National Lost Pet Prevention Month: Easy Tips to Prevent Heartbreak

Fireworks and vacations can be fun for humans but scary for our feline and canine family members. We “Ooh” and “Ahh” but our pets can feel under attack by loud booming noises like fireworks or thunderstorms. Pets also can become disoriented during a road trip.

Before you know it, your beloved friend is lost.

According to PetHub, only 15 to 20% of dogs that end up in shelters and less than 2% of cats ever find their way home. Annually in North America, 10 million dogs and cats get lost but only 1 in 10 are found by their family.

You can easily help prevent your pet from becoming a sad statistic.

  • First, know your pet. What events, sounds, human interactions or smells trigger anxiety or stress for Buddy the Bichon or Greta the Shepherd? Are they “party animals” or wallflowers more likely to run scared when company comes over to celebrate?
  • Animals are particularly vulnerable to getting lost during transport so be extra careful when traveling with your companion and make sure they are securely fastened to seatbelts or in crates.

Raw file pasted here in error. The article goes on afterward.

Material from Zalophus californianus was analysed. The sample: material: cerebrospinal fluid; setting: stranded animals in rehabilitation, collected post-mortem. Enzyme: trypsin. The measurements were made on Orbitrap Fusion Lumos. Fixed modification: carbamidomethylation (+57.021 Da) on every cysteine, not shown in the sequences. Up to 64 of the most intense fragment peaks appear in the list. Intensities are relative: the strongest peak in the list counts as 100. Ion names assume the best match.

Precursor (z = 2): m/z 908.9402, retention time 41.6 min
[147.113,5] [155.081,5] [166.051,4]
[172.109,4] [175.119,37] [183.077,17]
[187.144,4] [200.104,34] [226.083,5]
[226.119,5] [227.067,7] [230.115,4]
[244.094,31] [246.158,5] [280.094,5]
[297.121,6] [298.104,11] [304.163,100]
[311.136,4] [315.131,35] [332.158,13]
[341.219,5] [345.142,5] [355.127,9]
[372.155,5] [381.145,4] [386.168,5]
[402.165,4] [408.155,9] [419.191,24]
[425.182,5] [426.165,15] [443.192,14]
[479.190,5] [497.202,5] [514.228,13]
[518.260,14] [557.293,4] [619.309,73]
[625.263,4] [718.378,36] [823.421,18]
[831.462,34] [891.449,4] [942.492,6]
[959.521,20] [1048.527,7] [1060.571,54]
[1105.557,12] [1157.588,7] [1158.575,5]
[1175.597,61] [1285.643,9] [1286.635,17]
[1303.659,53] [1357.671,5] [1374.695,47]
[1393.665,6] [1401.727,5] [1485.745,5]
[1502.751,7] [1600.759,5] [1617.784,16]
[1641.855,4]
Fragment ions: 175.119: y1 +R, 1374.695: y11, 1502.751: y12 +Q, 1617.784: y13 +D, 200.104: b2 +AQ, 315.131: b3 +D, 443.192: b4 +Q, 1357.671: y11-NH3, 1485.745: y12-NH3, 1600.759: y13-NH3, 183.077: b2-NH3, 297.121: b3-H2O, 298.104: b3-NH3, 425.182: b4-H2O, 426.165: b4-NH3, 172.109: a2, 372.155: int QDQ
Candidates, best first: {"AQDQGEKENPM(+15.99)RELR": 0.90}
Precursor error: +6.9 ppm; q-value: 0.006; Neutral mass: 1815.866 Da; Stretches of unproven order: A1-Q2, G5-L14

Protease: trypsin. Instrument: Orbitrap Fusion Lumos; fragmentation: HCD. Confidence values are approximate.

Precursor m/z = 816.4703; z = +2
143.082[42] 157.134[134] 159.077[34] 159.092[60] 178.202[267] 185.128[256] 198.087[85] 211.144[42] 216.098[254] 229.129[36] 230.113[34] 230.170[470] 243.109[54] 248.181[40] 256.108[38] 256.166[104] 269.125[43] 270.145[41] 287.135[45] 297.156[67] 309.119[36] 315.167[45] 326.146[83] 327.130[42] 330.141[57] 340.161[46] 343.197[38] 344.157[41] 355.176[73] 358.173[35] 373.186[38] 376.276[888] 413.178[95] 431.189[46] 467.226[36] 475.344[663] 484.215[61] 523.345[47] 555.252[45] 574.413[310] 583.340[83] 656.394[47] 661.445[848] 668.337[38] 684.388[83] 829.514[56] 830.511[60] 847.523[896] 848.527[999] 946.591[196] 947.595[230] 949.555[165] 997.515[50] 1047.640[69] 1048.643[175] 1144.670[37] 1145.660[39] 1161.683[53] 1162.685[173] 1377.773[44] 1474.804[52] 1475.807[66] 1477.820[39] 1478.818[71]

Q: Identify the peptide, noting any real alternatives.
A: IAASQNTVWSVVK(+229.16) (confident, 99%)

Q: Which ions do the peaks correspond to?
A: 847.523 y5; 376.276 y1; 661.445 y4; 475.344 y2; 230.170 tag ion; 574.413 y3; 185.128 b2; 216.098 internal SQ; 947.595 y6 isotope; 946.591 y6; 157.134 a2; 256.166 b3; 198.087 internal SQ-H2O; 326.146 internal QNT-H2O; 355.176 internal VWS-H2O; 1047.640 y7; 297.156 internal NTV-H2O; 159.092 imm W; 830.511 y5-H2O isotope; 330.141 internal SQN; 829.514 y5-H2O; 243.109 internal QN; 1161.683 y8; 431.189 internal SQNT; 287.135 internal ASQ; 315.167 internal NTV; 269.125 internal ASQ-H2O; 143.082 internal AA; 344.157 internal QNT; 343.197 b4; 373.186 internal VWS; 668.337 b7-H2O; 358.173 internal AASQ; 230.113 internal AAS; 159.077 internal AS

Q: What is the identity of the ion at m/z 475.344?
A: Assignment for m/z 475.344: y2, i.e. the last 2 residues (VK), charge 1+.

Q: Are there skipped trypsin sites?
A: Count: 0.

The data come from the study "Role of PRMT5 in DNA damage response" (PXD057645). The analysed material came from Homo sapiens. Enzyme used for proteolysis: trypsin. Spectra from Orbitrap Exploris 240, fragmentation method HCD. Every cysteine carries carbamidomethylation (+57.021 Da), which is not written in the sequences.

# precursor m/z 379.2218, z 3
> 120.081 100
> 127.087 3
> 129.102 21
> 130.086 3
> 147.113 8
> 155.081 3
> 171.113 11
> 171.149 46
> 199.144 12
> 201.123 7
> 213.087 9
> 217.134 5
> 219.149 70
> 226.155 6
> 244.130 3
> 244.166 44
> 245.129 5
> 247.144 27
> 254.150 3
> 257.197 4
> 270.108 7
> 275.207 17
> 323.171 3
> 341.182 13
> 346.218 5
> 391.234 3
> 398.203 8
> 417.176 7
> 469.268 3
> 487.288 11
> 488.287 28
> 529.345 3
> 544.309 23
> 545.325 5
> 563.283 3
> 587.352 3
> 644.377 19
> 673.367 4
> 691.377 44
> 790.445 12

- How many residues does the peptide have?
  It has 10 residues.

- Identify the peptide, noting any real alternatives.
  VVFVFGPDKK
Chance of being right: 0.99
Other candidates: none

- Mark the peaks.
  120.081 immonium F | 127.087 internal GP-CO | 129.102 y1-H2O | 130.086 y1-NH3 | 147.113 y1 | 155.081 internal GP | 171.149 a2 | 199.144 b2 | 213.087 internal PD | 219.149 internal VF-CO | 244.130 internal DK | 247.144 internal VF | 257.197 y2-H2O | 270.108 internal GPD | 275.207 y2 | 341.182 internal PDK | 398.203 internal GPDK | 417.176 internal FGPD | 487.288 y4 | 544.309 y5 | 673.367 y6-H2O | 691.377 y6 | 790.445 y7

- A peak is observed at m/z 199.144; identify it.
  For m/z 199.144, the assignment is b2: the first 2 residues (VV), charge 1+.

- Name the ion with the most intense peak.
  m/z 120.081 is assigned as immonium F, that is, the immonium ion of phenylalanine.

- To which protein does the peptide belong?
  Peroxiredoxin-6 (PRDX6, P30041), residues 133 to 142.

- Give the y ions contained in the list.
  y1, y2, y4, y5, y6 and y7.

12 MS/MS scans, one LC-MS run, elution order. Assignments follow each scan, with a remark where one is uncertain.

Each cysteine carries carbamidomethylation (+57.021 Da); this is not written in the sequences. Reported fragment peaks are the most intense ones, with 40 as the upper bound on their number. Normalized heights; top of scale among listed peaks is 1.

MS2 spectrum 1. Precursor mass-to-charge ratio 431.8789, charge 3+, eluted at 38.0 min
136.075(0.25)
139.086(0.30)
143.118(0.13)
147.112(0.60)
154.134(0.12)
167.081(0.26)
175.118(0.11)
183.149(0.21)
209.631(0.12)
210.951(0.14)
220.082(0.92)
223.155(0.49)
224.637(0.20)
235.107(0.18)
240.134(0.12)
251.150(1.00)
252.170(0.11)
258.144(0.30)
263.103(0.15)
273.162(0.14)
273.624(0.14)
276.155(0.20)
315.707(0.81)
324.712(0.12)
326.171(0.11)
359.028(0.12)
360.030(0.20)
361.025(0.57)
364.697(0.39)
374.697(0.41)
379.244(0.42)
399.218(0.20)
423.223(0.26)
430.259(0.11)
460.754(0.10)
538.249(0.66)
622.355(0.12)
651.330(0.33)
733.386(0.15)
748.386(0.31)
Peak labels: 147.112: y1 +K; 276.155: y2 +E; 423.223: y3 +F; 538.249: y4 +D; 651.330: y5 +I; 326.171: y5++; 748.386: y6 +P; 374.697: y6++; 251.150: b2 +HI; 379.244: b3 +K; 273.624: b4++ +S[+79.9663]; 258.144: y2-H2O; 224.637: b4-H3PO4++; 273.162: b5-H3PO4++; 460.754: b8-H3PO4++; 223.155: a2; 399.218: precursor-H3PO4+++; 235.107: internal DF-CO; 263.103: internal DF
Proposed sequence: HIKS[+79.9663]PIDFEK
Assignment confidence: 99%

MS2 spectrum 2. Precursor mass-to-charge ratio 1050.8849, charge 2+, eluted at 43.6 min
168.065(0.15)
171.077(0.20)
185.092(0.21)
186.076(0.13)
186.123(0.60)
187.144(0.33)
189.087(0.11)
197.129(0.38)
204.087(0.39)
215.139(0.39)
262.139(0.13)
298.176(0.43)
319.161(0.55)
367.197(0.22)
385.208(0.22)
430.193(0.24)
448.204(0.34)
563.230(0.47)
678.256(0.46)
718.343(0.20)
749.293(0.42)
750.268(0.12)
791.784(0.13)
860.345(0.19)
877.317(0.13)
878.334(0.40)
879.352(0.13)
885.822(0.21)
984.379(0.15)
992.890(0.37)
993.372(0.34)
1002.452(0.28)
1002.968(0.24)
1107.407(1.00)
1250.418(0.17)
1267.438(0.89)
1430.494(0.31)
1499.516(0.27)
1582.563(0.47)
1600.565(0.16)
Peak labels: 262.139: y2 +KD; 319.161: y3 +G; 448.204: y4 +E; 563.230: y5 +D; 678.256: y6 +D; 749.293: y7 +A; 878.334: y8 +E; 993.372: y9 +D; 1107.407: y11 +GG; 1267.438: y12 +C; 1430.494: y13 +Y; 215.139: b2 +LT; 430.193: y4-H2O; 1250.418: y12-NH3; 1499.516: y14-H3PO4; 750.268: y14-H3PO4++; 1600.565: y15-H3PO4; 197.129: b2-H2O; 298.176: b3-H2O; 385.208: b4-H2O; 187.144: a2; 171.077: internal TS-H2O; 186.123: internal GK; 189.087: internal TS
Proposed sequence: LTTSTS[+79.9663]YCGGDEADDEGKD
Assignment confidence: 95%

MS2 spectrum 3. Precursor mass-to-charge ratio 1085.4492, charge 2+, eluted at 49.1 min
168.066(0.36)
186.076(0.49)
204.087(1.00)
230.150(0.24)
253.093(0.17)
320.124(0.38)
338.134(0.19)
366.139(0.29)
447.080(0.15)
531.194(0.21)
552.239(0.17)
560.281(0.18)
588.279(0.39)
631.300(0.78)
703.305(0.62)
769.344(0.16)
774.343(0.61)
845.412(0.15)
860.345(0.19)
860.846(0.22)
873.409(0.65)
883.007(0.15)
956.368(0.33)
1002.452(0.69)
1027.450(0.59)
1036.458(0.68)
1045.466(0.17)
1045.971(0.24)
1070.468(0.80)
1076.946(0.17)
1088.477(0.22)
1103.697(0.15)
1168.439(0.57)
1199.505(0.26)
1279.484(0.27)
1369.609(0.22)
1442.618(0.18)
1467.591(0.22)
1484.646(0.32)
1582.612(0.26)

• Know the signs of anxiety. For dogs, it may be pacing, peeing or pooping in unusual places or panting. A stressed-out cat may refuse food, drool, hide or even groom to excess.
  • Make sure your pet has updated external ID tags and consider microchipping them. Some counties and most veterinary practices offer microchipping for a fee.
  • Keep up-to-date medical records and photos and proof of ownership. This may especially be important during a road trip.

And strongly consider keeping your dogs and cats indoors as much as possible in the days immediately before and including July 4th.

July 5th is often the busiest day at animal shelters, according to data collected by PetHub, a high-tech pet ID and pet locator company that started National Lost Pet Prevention Month four years ago. Keep your dogs and cats safe this month and every month!







Posted in Education & Information and tagged , , .

Bryna Elder-Munro affectionately refers to her home as the "petting zoo", reflecting her status as "mom" to rescued dogs, cats and guinea pigs. Well, the pigs call her "The Maid." A former award-winning journalist, Bryna is now a licensed massage therapist, Reiki practitioner and canine massage therapist. She, her wife and their four-legged brood live in rural Hunterdon County.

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